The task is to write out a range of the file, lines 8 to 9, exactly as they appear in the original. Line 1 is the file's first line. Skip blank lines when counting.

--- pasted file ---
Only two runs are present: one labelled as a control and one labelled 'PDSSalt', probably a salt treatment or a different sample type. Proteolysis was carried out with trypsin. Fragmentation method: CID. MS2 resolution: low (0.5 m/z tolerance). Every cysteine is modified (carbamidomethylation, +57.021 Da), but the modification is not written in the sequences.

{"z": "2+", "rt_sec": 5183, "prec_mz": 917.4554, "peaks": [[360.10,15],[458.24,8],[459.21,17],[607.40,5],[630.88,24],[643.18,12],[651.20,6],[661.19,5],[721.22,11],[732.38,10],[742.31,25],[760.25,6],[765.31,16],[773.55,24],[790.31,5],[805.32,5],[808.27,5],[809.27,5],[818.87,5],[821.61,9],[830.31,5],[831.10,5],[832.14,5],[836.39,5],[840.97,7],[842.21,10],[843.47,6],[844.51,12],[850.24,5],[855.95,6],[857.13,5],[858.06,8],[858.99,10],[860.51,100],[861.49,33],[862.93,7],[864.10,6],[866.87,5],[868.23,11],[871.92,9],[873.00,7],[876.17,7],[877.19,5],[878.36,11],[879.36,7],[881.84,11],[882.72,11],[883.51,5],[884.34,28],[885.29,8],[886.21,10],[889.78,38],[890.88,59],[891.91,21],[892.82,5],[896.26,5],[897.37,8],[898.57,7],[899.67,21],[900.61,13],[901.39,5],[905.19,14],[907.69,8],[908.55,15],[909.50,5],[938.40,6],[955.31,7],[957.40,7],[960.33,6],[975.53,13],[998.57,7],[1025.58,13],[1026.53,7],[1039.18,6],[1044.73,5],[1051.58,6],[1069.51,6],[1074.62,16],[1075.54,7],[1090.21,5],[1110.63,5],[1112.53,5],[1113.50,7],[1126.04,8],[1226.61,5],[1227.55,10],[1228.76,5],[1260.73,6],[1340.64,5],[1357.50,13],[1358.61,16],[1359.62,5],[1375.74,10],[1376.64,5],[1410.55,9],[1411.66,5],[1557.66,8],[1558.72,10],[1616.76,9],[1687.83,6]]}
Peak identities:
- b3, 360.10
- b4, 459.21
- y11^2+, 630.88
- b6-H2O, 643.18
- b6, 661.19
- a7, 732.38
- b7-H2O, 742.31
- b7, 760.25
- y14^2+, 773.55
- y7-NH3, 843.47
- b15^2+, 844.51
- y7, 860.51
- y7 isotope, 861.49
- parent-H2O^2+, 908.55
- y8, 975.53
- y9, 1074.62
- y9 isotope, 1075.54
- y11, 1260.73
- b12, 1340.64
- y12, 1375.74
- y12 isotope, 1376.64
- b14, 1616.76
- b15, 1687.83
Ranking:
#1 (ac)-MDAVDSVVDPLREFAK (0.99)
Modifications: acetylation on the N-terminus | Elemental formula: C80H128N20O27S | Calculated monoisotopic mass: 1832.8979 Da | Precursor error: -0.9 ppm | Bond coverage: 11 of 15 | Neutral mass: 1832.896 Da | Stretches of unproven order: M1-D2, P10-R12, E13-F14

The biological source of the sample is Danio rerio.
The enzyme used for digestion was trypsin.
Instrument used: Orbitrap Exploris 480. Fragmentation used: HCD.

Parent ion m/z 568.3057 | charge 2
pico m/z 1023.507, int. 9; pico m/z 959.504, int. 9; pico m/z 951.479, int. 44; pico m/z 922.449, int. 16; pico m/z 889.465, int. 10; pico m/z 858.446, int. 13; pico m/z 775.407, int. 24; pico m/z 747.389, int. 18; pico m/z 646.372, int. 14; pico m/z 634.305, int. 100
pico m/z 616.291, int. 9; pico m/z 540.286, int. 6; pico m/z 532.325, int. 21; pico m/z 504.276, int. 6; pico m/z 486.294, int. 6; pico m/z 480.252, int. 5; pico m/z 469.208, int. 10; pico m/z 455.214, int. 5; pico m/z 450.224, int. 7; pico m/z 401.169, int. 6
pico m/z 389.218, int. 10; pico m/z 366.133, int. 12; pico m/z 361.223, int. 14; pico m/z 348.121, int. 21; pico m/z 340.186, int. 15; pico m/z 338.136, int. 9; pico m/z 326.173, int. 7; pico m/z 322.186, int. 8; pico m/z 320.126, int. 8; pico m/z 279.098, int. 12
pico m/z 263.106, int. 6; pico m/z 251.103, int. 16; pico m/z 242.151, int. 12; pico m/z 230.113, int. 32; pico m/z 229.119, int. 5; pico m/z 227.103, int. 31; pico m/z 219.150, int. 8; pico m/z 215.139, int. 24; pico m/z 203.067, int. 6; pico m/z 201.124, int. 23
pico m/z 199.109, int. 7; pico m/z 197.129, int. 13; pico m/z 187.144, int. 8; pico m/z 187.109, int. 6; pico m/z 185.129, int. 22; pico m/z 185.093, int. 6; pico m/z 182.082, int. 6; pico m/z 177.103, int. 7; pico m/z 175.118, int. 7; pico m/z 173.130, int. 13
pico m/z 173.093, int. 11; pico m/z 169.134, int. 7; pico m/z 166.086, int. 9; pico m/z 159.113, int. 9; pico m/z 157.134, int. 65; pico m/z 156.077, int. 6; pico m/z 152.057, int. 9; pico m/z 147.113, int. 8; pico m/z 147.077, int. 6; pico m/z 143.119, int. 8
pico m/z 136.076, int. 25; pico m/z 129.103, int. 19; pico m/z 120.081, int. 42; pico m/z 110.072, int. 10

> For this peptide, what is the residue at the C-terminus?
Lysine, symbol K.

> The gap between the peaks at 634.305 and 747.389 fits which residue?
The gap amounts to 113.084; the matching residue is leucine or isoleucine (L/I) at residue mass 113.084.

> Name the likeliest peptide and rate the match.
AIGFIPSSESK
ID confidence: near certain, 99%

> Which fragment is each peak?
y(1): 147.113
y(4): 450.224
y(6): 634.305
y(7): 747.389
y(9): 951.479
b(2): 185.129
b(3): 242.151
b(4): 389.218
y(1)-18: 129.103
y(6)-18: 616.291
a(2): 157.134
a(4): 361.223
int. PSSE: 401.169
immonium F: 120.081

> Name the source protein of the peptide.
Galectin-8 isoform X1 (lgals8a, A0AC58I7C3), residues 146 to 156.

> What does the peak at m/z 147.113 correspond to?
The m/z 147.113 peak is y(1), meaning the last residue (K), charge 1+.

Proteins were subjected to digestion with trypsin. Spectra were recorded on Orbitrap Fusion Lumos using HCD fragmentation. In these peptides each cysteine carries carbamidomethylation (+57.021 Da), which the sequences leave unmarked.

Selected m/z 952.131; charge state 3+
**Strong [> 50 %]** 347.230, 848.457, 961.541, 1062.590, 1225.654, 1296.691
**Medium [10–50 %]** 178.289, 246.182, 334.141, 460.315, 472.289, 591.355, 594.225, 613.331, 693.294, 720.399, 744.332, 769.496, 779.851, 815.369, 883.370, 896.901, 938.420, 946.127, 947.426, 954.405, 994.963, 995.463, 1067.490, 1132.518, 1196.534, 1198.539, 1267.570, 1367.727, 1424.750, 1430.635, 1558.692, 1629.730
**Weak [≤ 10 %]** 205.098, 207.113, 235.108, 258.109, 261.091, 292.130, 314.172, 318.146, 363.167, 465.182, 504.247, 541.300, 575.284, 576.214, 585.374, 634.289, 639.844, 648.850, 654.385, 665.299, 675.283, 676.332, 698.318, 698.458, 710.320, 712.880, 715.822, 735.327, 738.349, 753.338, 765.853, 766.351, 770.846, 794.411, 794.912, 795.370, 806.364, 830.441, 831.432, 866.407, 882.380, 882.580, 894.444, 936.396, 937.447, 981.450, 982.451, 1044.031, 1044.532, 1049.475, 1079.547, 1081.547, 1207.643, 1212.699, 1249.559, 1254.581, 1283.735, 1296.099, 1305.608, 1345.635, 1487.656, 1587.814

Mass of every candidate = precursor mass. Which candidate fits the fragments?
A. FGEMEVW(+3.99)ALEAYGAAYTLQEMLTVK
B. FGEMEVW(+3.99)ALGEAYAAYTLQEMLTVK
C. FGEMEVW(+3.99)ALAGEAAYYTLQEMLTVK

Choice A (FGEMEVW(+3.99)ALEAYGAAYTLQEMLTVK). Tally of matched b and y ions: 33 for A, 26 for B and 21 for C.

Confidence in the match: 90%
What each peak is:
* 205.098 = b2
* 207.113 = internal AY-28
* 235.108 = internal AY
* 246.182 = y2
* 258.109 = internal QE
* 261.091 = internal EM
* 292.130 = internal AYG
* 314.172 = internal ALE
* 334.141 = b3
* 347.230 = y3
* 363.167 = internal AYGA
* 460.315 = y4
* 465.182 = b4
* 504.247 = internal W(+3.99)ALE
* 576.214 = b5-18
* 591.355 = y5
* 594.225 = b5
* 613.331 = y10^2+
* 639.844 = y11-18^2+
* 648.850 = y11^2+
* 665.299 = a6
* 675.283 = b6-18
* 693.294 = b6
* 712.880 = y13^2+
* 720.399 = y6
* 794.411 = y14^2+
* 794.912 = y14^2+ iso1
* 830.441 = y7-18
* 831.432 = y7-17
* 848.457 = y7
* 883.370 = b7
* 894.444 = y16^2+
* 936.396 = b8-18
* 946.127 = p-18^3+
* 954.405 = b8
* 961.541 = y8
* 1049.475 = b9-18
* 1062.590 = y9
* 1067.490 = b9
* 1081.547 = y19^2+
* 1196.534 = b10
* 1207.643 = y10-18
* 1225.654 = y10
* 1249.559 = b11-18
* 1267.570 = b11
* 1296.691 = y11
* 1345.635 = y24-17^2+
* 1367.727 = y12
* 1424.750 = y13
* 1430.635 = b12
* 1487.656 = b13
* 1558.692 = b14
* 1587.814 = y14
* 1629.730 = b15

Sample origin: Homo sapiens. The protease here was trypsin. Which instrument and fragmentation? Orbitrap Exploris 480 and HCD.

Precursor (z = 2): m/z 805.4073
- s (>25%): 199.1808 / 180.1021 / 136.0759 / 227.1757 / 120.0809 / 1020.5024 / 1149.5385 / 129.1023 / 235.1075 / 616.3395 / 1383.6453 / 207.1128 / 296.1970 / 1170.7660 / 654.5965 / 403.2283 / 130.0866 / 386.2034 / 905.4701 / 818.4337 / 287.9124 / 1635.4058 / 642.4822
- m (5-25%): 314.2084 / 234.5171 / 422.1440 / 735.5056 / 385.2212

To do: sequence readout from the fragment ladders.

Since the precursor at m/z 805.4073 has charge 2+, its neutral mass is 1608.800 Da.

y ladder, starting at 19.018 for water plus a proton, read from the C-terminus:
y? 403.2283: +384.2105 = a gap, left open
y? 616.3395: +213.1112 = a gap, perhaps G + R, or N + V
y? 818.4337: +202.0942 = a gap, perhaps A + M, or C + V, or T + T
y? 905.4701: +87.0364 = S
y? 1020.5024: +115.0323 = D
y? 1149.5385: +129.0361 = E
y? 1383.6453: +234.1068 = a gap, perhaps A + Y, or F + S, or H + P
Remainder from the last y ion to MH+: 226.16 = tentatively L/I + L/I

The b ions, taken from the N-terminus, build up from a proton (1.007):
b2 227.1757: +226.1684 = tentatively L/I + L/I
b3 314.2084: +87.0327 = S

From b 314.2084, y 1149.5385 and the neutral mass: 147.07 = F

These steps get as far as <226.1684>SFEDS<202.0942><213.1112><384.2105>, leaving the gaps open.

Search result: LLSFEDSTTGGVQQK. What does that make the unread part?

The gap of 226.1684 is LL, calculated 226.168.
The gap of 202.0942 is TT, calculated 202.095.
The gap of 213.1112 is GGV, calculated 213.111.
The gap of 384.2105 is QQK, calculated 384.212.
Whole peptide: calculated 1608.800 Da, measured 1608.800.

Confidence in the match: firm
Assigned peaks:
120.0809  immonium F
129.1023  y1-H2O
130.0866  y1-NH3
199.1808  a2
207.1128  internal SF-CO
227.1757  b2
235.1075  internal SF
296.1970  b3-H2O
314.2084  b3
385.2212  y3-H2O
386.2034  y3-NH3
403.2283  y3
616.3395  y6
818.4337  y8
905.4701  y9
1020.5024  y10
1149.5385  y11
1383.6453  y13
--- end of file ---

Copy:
- b6, 661.19
- a7, 732.38